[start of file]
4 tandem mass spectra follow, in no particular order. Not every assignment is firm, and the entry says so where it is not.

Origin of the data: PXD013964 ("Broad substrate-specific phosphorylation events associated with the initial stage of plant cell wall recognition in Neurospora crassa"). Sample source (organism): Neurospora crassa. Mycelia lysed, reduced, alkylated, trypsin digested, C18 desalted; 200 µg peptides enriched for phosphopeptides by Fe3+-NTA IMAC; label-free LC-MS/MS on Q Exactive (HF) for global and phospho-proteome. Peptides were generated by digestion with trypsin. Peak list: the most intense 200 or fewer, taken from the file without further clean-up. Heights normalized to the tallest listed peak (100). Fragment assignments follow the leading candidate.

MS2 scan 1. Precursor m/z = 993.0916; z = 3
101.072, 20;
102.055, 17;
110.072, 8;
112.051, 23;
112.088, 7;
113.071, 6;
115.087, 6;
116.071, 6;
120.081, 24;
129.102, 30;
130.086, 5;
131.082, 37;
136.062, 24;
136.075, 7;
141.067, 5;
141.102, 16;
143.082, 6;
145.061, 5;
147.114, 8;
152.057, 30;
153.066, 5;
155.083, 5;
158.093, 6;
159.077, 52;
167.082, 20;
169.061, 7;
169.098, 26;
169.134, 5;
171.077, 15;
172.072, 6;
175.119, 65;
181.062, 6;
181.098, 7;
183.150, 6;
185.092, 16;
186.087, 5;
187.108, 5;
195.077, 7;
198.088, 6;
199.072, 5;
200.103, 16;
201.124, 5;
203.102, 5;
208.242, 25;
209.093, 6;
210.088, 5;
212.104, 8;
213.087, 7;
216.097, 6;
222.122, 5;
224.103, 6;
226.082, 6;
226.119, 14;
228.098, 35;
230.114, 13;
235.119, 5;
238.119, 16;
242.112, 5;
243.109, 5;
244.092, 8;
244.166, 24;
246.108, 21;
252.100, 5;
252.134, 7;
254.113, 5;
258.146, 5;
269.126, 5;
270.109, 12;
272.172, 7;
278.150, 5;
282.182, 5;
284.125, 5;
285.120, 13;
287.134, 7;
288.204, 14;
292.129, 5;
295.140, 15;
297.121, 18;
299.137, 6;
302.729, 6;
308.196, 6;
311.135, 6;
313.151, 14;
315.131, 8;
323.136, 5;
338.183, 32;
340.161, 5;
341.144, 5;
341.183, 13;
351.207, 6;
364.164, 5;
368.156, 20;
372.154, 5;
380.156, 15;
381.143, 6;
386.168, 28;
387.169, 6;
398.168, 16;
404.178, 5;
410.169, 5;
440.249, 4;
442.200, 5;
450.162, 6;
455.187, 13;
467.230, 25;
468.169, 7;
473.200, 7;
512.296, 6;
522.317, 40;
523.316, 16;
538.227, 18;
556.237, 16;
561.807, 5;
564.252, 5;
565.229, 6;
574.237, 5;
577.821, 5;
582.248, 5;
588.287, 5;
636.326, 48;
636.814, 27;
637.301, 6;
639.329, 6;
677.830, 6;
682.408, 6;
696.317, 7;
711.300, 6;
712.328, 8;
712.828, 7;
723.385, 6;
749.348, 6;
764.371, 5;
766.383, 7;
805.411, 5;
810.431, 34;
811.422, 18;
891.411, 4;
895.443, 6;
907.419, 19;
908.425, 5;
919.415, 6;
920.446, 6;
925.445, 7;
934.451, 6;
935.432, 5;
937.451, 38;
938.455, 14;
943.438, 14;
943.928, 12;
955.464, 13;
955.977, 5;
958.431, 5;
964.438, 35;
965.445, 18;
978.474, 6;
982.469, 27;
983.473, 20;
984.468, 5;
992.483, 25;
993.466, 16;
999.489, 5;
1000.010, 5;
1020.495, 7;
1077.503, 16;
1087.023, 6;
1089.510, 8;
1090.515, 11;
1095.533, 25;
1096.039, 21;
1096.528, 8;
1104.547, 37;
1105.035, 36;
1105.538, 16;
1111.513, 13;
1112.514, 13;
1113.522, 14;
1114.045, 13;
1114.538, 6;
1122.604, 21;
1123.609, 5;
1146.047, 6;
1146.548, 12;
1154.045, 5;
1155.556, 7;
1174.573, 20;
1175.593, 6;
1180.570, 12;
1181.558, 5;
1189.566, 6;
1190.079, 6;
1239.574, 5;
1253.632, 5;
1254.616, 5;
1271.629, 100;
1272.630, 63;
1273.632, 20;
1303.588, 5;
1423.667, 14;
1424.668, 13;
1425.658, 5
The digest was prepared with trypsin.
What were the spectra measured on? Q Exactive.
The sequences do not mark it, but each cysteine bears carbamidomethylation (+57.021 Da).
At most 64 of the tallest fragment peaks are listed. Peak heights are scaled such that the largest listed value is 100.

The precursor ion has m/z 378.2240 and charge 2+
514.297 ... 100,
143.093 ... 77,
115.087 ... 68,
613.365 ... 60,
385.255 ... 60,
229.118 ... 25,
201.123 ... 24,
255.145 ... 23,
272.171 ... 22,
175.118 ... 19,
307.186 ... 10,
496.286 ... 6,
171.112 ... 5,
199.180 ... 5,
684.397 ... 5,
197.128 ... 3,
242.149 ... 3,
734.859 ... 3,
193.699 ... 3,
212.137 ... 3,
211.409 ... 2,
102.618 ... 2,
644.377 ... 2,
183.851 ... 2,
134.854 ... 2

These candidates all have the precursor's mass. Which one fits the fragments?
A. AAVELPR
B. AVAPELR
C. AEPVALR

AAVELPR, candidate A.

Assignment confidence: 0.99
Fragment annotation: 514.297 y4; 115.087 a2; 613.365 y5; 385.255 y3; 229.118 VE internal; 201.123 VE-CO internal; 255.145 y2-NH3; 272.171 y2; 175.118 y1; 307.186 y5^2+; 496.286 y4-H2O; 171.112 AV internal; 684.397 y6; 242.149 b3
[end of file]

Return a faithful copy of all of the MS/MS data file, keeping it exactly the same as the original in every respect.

4 tandem mass spectra follow, in no particular order. Not every assignment is firm, and the entry says so where it is not.

Origin of the data: PXD013964 ("Broad substrate-specific phosphorylation events associated with the initial stage of plant cell wall recognition in Neurospora crassa"). Sample source (organism): Neurospora crassa. Mycelia lysed, reduced, alkylated, trypsin digested, C18 desalted; 200 µg peptides enriched for phosphopeptides by Fe3+-NTA IMAC; label-free LC-MS/MS on Q Exactive (HF) for global and phospho-proteome. Peptides were generated by digestion with trypsin. Peak list: the most intense 200 or fewer, taken from the file without further clean-up. Heights normalized to the tallest listed peak (100). Fragment assignments follow the leading candidate.

MS2 scan 1. Precursor m/z = 993.0916; z = 3
101.072, 20;
102.055, 17;
110.072, 8;
112.051, 23;
112.088, 7;
113.071, 6;
115.087, 6;
116.071, 6;
120.081, 24;
129.102, 30;
130.086, 5;
131.082, 37;
136.062, 24;
136.075, 7;
141.067, 5;
141.102, 16;
143.082, 6;
145.061, 5;
147.114, 8;
152.057, 30;
153.066, 5;
155.083, 5;
158.093, 6;
159.077, 52;
167.082, 20;
169.061, 7;
169.098, 26;
169.134, 5;
171.077, 15;
172.072, 6;
175.119, 65;
181.062, 6;
181.098, 7;
183.150, 6;
185.092, 16;
186.087, 5;
187.108, 5;
195.077, 7;
198.088, 6;
199.072, 5;
200.103, 16;
201.124, 5;
203.102, 5;
208.242, 25;
209.093, 6;
210.088, 5;
212.104, 8;
213.087, 7;
216.097, 6;
222.122, 5;
224.103, 6;
226.082, 6;
226.119, 14;
228.098, 35;
230.114, 13;
235.119, 5;
238.119, 16;
242.112, 5;
243.109, 5;
244.092, 8;
244.166, 24;
246.108, 21;
252.100, 5;
252.134, 7;
254.113, 5;
258.146, 5;
269.126, 5;
270.109, 12;
272.172, 7;
278.150, 5;
282.182, 5;
284.125, 5;
285.120, 13;
287.134, 7;
288.204, 14;
292.129, 5;
295.140, 15;
297.121, 18;
299.137, 6;
302.729, 6;
308.196, 6;
311.135, 6;
313.151, 14;
315.131, 8;
323.136, 5;
338.183, 32;
340.161, 5;
341.144, 5;
341.183, 13;
351.207, 6;
364.164, 5;
368.156, 20;
372.154, 5;
380.156, 15;
381.143, 6;
386.168, 28;
387.169, 6;
398.168, 16;
404.178, 5;
410.169, 5;
440.249, 4;
442.200, 5;
450.162, 6;
455.187, 13;
467.230, 25;
468.169, 7;
473.200, 7;
512.296, 6;
522.317, 40;
523.316, 16;
538.227, 18;
556.237, 16;
561.807, 5;
564.252, 5;
565.229, 6;
574.237, 5;
577.821, 5;
582.248, 5;
588.287, 5;
636.326, 48;
636.814, 27;
637.301, 6;
639.329, 6;
677.830, 6;
682.408, 6;
696.317, 7;
711.300, 6;
712.328, 8;
712.828, 7;
723.385, 6;
749.348, 6;
764.371, 5;
766.383, 7;
805.411, 5;
810.431, 34;
811.422, 18;
891.411, 4;
895.443, 6;
907.419, 19;
908.425, 5;
919.415, 6;
920.446, 6;
925.445, 7;
934.451, 6;
935.432, 5;
937.451, 38;
938.455, 14;
943.438, 14;
943.928, 12;
955.464, 13;
955.977, 5;
958.431, 5;
964.438, 35;
965.445, 18;
978.474, 6;
982.469, 27;
983.473, 20;
984.468, 5;
992.483, 25;
993.466, 16;
999.489, 5;
1000.010, 5;
1020.495, 7;
1077.503, 16;
1087.023, 6;
1089.510, 8;
1090.515, 11;
1095.533, 25;
1096.039, 21;
1096.528, 8;
1104.547, 37;
1105.035, 36;
1105.538, 16;
1111.513, 13;
1112.514, 13;
1113.522, 14;
1114.045, 13;
1114.538, 6;
1122.604, 21;
1123.609, 5;
1146.047, 6;
1146.548, 12;
1154.045, 5;
1155.556, 7;
1174.573, 20;
1175.593, 6;
1180.570, 12;
1181.558, 5;
1189.566, 6;
1190.079, 6;
1239.574, 5;
1253.632, 5;
1254.616, 5;
1271.629, 100;
1272.630, 63;
1273.632, 20;
1303.588, 5;
1423.667, 14;
1424.668, 13;
1425.658, 5
The digest was prepared with trypsin.
What were the spectra measured on? Q Exactive.
The sequences do not mark it, but each cysteine bears carbamidomethylation (+57.021 Da).
At most 64 of the tallest fragment peaks are listed. Peak heights are scaled such that the largest listed value is 100.

The precursor ion has m/z 378.2240 and charge 2+
514.297 ... 100,
143.093 ... 77,
115.087 ... 68,
613.365 ... 60,
385.255 ... 60,
229.118 ... 25,
201.123 ... 24,
255.145 ... 23,
272.171 ... 22,
175.118 ... 19,
307.186 ... 10,
496.286 ... 6,
171.112 ... 5,
199.180 ... 5,
684.397 ... 5,
197.128 ... 3,
242.149 ... 3,
734.859 ... 3,
193.699 ... 3,
212.137 ... 3,
211.409 ... 2,
102.618 ... 2,
644.377 ... 2,
183.851 ... 2,
134.854 ... 2

These candidates all have the precursor's mass. Which one fits the fragments?
A. AAVELPR
B. AVAPELR
C. AEPVALR

AAVELPR, candidate A.

Assignment confidence: 0.99
Fragment annotation: 514.297 y4; 115.087 a2; 613.365 y5; 385.255 y3; 229.118 VE internal; 201.123 VE-CO internal; 255.145 y2-NH3; 272.171 y2; 175.118 y1; 307.186 y5^2+; 496.286 y4-H2O; 171.112 AV internal; 684.397 y6; 242.149 b3